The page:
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Its Child Protection Week in South Africa and the government has called on all to “protect children during Covid-19 and beyond”. The South African Communications Forum (SACF) supports this call and would like to draw attention to the impact and dangers of both limitless and limited access to the internet for our country’s children.
One thing that Covid-19 has shown us is that the world is now online.
In 2020, in a matter of days, South Africa had to ready itself as work, learning, and socialising moved online for a hard lockdown in SA’s tactical move to manage the global pandemic. As part of its defense, government allocated mobile operators temporary spectrum for 5G technology to accommodate the load associated with the massive confinement of South Africans to their homes.
It’s two years later and this initial tactical move has morphed into a way of life, and children who tend to be early adopters of everything; have gravitated to this new culture. Hybrid learning continues and social interaction, gaming, and shopping are now done virtually.
The challenge in a country like South Africa is that we have children with limitless access and those with limited access. In both cases, there is an ever-present danger.
For children with limitless access, issues range from questionable content such as disturbing images and graphic sexual content; to cyberbullying and harassment. Then there’s sharing of personal information which enables online predators to lure children into harmful situations.
“Parents need to be extra vigilant, and the usual parenting strategies have to change to accommodate this post-pandemic way of life,” says SACF MD, Katharina Pillay. “It’s easy to fall into a false sense of safety because your child is at a home – a few feet away from you. But the danger of the internet is real and present”.
According to Pillay, the following are warning signs that a child is being targeted by an online predator:
The Internet is an excellent tool when used safely and appropriately. The International Telecommunications Union has determined access to the internet a human right; expressing the notion that – for children – limited or no access to the internet is akin to refusing learners textbooks.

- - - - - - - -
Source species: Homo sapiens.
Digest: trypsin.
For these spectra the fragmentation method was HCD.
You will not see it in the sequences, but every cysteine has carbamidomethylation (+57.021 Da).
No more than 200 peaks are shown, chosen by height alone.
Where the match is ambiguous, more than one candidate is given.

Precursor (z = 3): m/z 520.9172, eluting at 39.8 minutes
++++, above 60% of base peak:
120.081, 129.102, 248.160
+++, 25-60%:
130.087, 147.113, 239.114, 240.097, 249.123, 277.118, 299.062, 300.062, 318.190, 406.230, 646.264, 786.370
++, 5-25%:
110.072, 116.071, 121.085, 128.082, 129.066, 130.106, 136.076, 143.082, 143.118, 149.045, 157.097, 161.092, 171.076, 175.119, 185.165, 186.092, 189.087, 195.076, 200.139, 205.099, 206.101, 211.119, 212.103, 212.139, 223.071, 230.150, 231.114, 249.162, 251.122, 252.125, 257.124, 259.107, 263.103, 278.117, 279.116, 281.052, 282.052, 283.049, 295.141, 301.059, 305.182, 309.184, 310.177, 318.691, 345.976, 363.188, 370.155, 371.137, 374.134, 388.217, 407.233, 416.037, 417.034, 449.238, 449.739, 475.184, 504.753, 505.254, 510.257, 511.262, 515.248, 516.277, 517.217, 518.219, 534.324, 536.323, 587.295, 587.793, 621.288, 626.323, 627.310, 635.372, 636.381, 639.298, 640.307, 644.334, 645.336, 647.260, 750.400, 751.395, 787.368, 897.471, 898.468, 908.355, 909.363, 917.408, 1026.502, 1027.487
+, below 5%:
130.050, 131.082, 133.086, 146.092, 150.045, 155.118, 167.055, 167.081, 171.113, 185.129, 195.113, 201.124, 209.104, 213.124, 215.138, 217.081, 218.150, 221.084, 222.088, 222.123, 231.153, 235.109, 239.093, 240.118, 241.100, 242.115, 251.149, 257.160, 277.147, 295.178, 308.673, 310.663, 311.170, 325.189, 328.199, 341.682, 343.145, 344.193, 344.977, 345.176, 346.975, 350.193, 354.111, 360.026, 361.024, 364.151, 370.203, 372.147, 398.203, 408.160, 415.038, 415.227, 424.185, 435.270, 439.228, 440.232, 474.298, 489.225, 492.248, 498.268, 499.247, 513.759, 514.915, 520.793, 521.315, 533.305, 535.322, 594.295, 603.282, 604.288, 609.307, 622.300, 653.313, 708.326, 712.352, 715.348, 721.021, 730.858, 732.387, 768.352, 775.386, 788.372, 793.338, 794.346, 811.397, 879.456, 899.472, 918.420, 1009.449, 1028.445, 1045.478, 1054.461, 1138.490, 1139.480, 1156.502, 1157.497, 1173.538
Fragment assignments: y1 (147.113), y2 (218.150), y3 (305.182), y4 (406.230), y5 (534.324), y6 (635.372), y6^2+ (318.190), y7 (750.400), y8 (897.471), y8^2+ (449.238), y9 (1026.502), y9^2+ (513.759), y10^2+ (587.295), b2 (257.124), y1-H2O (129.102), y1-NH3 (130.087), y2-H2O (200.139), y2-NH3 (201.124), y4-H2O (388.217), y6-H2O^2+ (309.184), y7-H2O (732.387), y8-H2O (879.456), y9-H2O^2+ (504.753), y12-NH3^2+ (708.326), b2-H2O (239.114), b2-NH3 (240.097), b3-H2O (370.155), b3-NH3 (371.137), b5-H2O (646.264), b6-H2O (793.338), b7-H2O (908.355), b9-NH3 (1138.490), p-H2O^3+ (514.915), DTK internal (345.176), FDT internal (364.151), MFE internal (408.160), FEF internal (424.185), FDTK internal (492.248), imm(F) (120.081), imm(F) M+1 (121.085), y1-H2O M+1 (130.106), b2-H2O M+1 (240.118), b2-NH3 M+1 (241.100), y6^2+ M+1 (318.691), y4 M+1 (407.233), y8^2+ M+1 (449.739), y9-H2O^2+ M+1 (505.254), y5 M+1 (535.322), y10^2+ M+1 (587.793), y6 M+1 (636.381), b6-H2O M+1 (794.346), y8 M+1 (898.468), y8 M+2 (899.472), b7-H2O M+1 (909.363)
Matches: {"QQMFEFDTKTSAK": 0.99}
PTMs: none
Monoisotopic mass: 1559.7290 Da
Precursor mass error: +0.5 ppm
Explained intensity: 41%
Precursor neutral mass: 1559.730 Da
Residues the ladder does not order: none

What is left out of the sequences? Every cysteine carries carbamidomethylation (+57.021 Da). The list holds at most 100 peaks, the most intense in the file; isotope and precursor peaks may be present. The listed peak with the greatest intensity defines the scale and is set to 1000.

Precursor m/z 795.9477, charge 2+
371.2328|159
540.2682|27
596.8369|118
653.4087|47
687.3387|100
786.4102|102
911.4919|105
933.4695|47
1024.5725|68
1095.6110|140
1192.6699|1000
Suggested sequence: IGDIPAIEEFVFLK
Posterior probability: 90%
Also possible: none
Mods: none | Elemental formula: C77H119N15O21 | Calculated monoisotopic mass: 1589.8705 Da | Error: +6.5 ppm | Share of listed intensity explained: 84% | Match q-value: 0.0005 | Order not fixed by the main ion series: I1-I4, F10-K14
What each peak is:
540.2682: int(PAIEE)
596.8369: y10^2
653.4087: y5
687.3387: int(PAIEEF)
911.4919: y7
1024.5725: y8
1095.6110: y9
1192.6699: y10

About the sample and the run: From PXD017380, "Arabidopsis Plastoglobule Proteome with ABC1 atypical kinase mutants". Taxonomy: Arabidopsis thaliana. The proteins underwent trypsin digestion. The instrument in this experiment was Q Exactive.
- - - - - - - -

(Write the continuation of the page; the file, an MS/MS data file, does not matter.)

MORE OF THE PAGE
In South Africa the dangers for those with limited or no access to the internet have also been highlighted during COVID.
“As schools scrambled to offer schoolwork packages online, several learners we literally ‘locked-out’ of virtual classes.” says Pillay. “In a society with high unemployment rates, significant social grant dependency, and rampant poverty; data purchases are not a priority. While significant efforts have been made to buffer vulnerable households – and the learners in those households, the pandemic has had many adverse effects. Several parents are reeling from having to manage and recover from the economic fallout while coping with the impact of the disruption to their children’s routines and having to play catch up on the many missed hours of learning.”
It is a well-known fact that one of the biggest factors to internet access is the cost.
Government policy and a regulatory environment that enables investment and accelerates innovation are vital to combating this. Government must ensure direct stimulus funds for digital development; support the financial sustainability of the ICT sector; remove barriers to network deployment and ensure fair competition.
The recent licensing of the high-demand spectrum will go a long way toward assisting. Together government and industry need to ensure that the ICT innovation lifecycle is reduced and that the current spectrum opportunity boosts the creation of products or services that meet end-user – and all children’s – needs safely, optimally, and more cost-effectively. By doing this South Africa can ensure optimal use of the internet, while keeping citizens – especially our children safe, ensuring that no child will be “left-behind”.
© 2022 – Designed by DocuSynthesis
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